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Bebop Spoken There

Maurice J. Summerfield: "Over dinner one night Barney [Kessel] told me about his seminar The Effective Guitarist, and in 1972 my company presented the first of twelve annual UK seminars in Newcastle upon Tyne." - (Just Jazz Guitar, September 1997)

The Things They Say!

Hudson Music: Lance's "Bebop Spoken Here" is one of the heaviest and most influential jazz blogs in the UK.

Rupert Burley (Dynamic Agency): "BSH just goes from strength to strength".

'606' Club: "A toast to Lance Liddle of the terrific jazz blog 'Bebop Spoken Here'"

The Strictly Smokin' Big Band included Be Bop Spoken Here (sic) in their 5 Favourite Jazz Blogs.

Ann Braithwaite (Braithwaite & Katz Communications) You’re the BEST!

Holly Cooper, Mouthpiece Music: "Lance writes pull quotes like no one else!"

Postage

15087 (and counting) posts since we started blogging 15 years ago. 106 of them this year alone and, so far, 4 this month (Feb. 1).

From This Moment On ...

February

Sat 04: Alligator Gumbo @ St Augustine's Parish Centre, Darlington. 12:30pm.
Sat 04: Play Jazz! workshop @ The Globe, Newcastle. 1:30pm. Tutor: John Pope - Up Your Rhythm Game. £25.00. Enrol at: www.jazz.coop.
Sat 04: King Bees @ Grainger Market, Newcastle. 6:30pm (doors). Live music, comedy, DJs, food stalls. £10.00. advance, £15.00. on the door. Blues band King Bees on stage 9:45-11:15pm. A Great Market Caper event.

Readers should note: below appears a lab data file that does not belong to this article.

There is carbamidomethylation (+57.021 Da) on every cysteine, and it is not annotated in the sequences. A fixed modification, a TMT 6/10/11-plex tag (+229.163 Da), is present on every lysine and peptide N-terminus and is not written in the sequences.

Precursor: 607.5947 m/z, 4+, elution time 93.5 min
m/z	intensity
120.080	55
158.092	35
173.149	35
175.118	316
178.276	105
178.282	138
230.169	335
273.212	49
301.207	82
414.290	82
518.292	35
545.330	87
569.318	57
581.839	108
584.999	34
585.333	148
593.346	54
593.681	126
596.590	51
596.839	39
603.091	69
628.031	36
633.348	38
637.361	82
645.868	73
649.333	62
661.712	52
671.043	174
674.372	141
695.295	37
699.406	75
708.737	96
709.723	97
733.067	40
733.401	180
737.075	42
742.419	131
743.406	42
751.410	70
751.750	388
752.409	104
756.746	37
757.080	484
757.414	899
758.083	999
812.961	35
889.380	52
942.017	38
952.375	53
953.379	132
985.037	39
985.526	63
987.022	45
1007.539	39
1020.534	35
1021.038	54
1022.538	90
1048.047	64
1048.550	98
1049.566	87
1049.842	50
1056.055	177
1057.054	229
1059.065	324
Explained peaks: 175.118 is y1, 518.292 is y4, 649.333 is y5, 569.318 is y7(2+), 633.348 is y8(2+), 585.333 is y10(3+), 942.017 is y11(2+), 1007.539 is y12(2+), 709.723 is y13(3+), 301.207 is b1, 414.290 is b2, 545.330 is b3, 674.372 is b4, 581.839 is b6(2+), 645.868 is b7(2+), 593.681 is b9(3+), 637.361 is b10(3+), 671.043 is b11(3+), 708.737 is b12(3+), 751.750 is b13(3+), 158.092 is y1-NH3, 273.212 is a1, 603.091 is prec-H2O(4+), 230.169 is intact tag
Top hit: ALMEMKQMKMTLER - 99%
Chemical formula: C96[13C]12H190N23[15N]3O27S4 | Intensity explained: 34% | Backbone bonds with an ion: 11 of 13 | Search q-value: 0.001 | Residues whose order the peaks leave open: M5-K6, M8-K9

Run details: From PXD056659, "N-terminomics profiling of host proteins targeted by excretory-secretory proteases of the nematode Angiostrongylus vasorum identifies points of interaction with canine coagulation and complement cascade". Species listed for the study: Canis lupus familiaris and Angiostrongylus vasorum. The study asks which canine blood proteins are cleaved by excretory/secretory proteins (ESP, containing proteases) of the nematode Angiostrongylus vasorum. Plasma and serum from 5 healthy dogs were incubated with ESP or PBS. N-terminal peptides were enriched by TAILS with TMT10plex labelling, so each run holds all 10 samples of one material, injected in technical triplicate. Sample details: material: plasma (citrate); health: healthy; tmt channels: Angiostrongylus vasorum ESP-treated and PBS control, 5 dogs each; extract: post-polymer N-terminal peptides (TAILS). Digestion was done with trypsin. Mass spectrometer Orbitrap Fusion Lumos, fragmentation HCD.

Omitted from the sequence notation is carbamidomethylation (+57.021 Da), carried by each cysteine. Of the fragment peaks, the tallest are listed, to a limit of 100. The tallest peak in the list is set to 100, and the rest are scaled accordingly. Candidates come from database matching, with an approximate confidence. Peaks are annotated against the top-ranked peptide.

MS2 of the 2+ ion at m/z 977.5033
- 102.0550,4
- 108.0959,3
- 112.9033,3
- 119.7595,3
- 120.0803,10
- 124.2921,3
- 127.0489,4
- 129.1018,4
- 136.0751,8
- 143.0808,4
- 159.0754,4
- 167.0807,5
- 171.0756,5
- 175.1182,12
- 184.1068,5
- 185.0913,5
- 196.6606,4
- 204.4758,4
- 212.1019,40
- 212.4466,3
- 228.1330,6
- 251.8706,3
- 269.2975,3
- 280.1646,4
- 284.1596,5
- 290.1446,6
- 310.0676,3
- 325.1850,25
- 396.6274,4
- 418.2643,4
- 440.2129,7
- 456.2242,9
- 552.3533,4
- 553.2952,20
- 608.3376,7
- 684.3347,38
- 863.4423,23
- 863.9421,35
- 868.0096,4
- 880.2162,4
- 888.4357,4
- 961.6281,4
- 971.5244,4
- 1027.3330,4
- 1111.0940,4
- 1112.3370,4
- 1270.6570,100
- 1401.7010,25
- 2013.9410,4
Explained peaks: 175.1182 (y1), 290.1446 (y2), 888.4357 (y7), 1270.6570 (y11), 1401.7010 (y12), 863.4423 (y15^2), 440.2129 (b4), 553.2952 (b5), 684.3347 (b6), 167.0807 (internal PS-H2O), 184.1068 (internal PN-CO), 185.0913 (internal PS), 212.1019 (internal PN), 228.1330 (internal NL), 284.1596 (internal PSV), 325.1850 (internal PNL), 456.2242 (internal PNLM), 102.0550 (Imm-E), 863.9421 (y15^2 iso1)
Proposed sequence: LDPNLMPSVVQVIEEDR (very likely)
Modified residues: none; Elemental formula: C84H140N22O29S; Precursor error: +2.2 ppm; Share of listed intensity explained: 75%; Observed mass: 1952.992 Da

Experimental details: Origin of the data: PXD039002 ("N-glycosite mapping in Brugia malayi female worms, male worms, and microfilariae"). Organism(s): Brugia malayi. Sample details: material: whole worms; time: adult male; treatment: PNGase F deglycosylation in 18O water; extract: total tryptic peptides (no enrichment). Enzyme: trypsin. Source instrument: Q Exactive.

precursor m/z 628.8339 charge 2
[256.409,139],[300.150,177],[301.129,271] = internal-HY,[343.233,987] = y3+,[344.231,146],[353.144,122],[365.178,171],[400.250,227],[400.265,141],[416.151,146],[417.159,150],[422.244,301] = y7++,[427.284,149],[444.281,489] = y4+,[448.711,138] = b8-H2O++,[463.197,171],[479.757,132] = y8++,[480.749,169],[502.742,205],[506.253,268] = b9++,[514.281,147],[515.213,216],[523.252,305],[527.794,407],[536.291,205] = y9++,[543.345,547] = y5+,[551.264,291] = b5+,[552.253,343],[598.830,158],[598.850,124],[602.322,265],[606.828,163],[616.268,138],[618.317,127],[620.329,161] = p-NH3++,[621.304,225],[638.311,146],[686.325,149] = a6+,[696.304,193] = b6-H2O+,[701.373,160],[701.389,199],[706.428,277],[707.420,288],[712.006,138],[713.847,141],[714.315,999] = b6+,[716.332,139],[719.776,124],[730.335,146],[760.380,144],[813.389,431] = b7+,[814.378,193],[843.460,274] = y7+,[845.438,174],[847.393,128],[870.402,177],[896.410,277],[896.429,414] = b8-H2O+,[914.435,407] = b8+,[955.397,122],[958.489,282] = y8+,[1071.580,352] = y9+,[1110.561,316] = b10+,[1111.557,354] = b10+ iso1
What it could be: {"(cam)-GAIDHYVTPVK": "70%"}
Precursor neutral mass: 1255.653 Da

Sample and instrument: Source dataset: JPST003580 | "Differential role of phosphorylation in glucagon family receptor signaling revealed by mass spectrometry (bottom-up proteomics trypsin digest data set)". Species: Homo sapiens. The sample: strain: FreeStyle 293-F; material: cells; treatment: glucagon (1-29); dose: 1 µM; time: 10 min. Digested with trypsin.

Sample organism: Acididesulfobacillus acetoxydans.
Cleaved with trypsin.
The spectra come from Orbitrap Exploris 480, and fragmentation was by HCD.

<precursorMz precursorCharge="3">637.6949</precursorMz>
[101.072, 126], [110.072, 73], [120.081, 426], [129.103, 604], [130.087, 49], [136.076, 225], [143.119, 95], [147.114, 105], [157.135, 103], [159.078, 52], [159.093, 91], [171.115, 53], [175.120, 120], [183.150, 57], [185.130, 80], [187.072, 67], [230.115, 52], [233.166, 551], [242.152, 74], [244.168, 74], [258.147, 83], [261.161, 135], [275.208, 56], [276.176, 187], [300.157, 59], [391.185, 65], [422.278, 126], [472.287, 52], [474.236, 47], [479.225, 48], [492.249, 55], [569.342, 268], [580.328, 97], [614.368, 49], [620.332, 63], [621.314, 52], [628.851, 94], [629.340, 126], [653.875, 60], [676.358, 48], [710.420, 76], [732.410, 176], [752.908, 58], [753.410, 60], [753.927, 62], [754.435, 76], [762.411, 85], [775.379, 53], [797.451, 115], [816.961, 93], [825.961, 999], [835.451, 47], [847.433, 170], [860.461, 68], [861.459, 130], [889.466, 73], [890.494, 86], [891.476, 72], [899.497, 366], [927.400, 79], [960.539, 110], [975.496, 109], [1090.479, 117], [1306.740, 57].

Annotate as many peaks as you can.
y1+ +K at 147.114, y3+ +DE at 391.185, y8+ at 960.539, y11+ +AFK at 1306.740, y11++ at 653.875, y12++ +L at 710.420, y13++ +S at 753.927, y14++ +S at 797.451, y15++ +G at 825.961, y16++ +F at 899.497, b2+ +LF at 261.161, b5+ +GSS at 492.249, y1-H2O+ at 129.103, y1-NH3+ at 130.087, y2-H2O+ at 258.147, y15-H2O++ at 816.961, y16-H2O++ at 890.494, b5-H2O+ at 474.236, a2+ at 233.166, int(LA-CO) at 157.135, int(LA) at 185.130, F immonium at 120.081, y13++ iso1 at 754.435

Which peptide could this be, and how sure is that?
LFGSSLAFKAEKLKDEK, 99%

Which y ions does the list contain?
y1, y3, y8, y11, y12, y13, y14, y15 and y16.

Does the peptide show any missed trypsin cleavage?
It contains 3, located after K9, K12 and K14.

Sat 04: Jives Aces @ The Witham, Barnard Castle. 7:30pm.
Sat 04: Renegade Brass Band @ The Cluny, Newcastle. 7:30pm (doors).
Sat 04: Rendezvous Jazz @ Red Lion, Earsdon. 8:00pm. £3.00.

Sun 05 Vieux Carré Hot 4 @ Spanish City, Whitley Bay. 12 noon.
Sun 05: Rivkala @ Cumberland Arms, Newcastle. 6:00pm.
Sun 05: Jive Aces @ Fire Station, Sunderland. 7:30pm.
Sun 05: Dale Storr @ The Globe, Newcastle. 8:00pm.

Sun 05: Jam No.13 @ Fabio's, Saddler St., Durham. Free. Durham University Jazz Society jam session. All welcome (students & non-students alike).

Mon 06: Harmony Brass @ Cullercoats Crescent Club. 1:00pm.

Tue 07: Jam session @ Black Swan, Newcastle Arts Centre. 7:30pm. House trio: Alan Law (piano); Paul Grainger (double bass); Rob Walker (drums). Jam session reverts to a first & third Tuesday in the month schedule.

Wed 08: Vieux Carré Jazzmen @ Cullercoats Crescent Club. 1:00pm.
Wed 08: Jam session @ Prohibition Bar, Newcastle. 1:00pm. Free. TBC.
Wed 08: Darlington Big Band @ Darlington & Simpson Rolling Mills Social Club, Darlington. 7:00pm. Rehearsal session (open to the public).
Wed 08: 4B @ The Exchange, North Shields. 7:00pm.
Wed 08: Take it to the Bridge @ The Globe, Newcastle. 7:30pm.

Thu 09: Vieux Carré Jazzmen @ The Holystone, Whitley Road, North Tyneside. 4:00pm (this week only). Free.
Thu 09: Indigo Jazz Voices @ The Globe, Newcastle. 7:45pm. £5.00.
Thu 09: Tees Hot Club @ Dorman's Club, Middlesbrough. 9:00pm.

Fri 10: Alan Barnes w Dean Stockdale Trio @ Bishop Auckland Town Hall. 1:00pm. £7.00. SOLD OUT!
Fri 10: Classic Swing @ Cullercoats Crescent Club. 1:00pm.
Fri 10: New Orleans Preservation Jazz Band @ Oxbridge Hotel, Stockton. 1:00pm. £5.00.
Fri 10: Rendezvous Jazz @ The Monkseaton Arms, Monkseaton. 1:00pm.
Fri 10: Alan Barnes w Dean Stockdale Trio @ Traveller's Rest, Darlington. 8:00pm. £12.00.

Friday, January 24, 2020